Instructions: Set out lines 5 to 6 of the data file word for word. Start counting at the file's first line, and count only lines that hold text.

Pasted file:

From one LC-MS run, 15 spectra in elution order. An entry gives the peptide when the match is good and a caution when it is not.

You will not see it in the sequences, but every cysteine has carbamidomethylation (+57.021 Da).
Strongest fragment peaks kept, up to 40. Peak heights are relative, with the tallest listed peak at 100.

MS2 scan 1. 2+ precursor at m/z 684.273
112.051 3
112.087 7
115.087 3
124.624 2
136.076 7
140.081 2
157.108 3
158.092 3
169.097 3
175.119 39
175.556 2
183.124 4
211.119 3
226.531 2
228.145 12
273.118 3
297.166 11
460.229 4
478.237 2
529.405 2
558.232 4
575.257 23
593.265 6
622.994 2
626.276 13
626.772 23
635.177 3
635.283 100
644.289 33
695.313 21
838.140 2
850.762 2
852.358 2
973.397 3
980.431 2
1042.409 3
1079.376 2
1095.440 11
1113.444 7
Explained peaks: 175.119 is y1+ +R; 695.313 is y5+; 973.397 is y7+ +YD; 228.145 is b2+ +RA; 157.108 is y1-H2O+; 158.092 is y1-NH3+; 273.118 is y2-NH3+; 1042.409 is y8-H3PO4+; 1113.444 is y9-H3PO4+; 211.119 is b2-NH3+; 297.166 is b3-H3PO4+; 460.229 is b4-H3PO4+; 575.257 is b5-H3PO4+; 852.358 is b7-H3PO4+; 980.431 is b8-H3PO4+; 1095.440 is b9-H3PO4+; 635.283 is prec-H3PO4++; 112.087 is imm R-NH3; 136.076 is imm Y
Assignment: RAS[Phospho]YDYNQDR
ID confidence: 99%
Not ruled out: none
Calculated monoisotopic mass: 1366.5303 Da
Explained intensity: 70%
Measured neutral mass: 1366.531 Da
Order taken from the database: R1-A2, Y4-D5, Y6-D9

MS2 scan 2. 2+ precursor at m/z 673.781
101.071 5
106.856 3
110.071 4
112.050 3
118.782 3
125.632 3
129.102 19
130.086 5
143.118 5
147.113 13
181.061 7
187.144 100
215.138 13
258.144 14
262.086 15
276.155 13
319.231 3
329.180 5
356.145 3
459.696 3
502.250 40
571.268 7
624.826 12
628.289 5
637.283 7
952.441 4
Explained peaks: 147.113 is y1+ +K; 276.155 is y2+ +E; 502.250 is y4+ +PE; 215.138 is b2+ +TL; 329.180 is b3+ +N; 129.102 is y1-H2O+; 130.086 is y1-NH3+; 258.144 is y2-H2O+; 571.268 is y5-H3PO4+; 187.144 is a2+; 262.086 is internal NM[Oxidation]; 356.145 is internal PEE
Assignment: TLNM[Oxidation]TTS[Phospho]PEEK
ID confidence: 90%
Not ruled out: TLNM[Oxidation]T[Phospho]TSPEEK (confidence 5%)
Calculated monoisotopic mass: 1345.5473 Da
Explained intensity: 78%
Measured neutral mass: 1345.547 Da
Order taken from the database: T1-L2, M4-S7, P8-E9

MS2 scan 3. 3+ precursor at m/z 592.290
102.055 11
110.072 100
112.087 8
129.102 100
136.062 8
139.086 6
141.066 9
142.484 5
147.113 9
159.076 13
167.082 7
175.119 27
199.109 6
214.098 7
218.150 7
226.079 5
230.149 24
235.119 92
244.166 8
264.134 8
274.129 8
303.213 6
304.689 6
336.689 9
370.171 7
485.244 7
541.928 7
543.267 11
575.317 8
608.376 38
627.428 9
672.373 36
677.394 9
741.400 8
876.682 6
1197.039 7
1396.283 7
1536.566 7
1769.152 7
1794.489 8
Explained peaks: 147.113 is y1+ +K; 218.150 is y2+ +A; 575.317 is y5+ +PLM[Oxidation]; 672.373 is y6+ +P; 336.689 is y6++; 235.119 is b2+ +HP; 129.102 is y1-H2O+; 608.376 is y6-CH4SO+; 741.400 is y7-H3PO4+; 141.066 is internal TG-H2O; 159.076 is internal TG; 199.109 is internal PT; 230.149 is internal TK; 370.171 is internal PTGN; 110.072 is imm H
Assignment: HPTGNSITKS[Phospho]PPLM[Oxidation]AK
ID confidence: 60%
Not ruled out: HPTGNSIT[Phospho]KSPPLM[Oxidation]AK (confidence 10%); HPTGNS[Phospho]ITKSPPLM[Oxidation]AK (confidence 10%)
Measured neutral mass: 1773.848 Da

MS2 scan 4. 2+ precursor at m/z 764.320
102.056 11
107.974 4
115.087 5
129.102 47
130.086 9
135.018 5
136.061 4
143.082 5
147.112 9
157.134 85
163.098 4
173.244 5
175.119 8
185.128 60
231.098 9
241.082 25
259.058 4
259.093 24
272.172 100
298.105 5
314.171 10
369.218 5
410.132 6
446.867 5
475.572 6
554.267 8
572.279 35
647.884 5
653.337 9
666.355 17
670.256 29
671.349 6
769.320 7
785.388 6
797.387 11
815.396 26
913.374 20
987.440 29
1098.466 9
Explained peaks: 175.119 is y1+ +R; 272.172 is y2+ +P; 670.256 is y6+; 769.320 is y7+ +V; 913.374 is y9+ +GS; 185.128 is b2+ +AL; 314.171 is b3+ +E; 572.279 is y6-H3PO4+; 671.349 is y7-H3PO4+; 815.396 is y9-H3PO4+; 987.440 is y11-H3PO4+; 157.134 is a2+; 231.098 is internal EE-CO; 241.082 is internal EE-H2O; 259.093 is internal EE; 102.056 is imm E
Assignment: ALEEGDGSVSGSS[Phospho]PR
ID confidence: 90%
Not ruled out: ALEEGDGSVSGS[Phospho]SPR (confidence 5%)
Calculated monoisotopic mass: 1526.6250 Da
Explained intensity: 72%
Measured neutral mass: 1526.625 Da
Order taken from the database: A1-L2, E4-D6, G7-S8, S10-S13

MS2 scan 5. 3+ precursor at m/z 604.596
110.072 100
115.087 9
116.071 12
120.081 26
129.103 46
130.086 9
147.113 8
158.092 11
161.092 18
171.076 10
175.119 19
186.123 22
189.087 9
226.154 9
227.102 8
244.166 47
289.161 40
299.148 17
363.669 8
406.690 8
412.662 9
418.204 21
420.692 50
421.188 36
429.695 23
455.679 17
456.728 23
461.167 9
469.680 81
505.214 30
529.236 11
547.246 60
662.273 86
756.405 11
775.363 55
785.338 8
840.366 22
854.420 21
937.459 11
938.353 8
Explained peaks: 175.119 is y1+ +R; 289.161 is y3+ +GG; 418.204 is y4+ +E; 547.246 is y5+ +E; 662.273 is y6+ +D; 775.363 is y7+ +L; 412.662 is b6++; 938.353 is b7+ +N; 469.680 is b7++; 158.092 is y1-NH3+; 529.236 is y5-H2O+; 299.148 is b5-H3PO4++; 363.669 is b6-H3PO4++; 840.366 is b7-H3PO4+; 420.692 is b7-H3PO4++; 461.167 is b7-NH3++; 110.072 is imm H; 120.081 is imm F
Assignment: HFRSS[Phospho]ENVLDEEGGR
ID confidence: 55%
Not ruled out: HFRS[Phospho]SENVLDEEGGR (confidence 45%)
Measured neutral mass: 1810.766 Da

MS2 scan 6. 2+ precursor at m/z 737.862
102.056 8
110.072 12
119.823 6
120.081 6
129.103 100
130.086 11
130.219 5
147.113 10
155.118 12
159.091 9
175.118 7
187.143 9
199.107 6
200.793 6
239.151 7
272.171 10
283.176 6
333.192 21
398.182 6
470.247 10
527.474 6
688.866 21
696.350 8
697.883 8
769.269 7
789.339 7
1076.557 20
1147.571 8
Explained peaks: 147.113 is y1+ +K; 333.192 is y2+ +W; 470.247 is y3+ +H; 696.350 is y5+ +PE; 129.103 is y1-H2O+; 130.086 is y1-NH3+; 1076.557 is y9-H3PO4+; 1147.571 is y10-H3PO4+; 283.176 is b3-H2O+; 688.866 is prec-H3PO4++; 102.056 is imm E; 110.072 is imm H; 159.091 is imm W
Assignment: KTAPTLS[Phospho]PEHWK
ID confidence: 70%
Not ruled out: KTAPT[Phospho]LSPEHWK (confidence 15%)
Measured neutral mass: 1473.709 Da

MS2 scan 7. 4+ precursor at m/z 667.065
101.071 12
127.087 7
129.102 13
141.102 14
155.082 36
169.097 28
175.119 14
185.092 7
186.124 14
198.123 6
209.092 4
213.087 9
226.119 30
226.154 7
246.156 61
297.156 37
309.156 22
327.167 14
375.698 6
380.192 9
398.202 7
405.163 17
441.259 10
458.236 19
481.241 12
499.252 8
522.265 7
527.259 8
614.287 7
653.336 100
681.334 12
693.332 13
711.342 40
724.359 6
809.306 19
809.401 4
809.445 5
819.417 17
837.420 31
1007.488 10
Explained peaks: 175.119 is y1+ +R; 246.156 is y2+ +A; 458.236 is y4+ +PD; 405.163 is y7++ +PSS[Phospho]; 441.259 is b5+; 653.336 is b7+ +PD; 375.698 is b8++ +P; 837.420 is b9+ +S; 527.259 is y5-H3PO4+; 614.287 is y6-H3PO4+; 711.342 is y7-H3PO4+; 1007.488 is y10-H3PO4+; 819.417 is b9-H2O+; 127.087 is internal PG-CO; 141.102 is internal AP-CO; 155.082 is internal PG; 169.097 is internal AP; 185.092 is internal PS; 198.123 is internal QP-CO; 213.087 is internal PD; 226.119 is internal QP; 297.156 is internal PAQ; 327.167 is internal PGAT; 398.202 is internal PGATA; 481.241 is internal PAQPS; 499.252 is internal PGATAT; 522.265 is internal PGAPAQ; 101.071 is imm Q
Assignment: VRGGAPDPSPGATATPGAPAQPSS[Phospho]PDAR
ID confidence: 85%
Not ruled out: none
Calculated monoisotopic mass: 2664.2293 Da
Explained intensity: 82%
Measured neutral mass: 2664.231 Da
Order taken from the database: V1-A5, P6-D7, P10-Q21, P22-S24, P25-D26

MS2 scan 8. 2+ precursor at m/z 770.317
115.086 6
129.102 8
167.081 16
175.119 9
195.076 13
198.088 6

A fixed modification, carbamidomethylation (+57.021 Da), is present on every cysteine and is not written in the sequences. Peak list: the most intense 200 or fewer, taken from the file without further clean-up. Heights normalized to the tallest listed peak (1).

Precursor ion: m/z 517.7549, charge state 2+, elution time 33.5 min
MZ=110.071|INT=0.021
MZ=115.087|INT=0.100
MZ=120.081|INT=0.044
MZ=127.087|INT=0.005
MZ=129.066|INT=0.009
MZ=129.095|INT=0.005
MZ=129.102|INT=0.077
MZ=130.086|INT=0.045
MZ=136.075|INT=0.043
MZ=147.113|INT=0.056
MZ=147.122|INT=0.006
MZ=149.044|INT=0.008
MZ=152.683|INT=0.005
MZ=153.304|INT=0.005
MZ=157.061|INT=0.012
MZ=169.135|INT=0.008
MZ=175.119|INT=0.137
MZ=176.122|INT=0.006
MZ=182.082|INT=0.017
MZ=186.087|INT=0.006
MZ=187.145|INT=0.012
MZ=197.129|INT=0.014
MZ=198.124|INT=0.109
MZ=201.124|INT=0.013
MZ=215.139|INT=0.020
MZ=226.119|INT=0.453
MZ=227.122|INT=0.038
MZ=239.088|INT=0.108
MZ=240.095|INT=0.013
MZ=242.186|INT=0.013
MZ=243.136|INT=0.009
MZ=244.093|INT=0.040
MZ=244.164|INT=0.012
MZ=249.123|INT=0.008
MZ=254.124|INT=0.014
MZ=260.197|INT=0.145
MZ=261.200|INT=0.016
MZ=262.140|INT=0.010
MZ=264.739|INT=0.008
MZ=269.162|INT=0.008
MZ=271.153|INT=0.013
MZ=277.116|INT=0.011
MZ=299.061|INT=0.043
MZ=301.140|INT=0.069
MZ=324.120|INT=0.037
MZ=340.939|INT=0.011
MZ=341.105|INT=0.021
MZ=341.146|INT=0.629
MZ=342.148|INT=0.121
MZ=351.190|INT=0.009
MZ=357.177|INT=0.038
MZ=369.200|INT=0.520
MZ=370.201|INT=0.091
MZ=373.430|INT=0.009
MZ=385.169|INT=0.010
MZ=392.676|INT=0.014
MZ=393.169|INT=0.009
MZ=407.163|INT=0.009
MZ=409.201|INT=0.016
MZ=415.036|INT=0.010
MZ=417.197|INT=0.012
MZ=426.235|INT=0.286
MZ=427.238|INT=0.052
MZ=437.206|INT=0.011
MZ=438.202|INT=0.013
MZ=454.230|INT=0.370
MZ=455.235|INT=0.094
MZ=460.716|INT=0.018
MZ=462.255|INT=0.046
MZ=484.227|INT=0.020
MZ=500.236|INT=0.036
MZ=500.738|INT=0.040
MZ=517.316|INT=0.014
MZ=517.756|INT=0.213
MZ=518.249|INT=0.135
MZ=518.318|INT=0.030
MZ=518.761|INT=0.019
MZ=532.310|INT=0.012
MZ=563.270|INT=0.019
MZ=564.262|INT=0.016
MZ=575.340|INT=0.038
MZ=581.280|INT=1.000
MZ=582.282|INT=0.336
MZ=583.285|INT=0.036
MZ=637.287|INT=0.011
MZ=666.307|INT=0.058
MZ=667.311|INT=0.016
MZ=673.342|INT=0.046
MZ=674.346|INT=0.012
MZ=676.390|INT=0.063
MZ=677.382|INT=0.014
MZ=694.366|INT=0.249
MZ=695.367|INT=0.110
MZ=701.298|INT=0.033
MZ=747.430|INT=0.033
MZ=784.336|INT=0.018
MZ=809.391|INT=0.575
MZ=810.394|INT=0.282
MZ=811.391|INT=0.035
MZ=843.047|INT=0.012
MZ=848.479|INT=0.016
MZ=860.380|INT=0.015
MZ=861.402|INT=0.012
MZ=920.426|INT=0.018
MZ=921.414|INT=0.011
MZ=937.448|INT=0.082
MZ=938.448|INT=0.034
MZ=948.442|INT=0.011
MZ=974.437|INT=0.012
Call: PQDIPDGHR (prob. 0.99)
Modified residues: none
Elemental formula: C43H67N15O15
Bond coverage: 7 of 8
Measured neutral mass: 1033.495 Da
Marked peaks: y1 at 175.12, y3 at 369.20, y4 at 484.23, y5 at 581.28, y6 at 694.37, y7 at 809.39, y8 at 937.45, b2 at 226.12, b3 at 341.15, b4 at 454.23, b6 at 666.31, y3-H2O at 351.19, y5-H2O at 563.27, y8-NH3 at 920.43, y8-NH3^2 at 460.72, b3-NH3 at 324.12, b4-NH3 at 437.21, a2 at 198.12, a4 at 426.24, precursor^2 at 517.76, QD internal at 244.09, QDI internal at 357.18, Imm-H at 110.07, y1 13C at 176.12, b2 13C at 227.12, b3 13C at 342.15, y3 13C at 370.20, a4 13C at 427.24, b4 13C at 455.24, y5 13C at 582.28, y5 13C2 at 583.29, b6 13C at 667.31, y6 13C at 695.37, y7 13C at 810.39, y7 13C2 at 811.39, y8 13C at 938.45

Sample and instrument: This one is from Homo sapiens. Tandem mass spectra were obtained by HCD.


112.051 3
112.087 7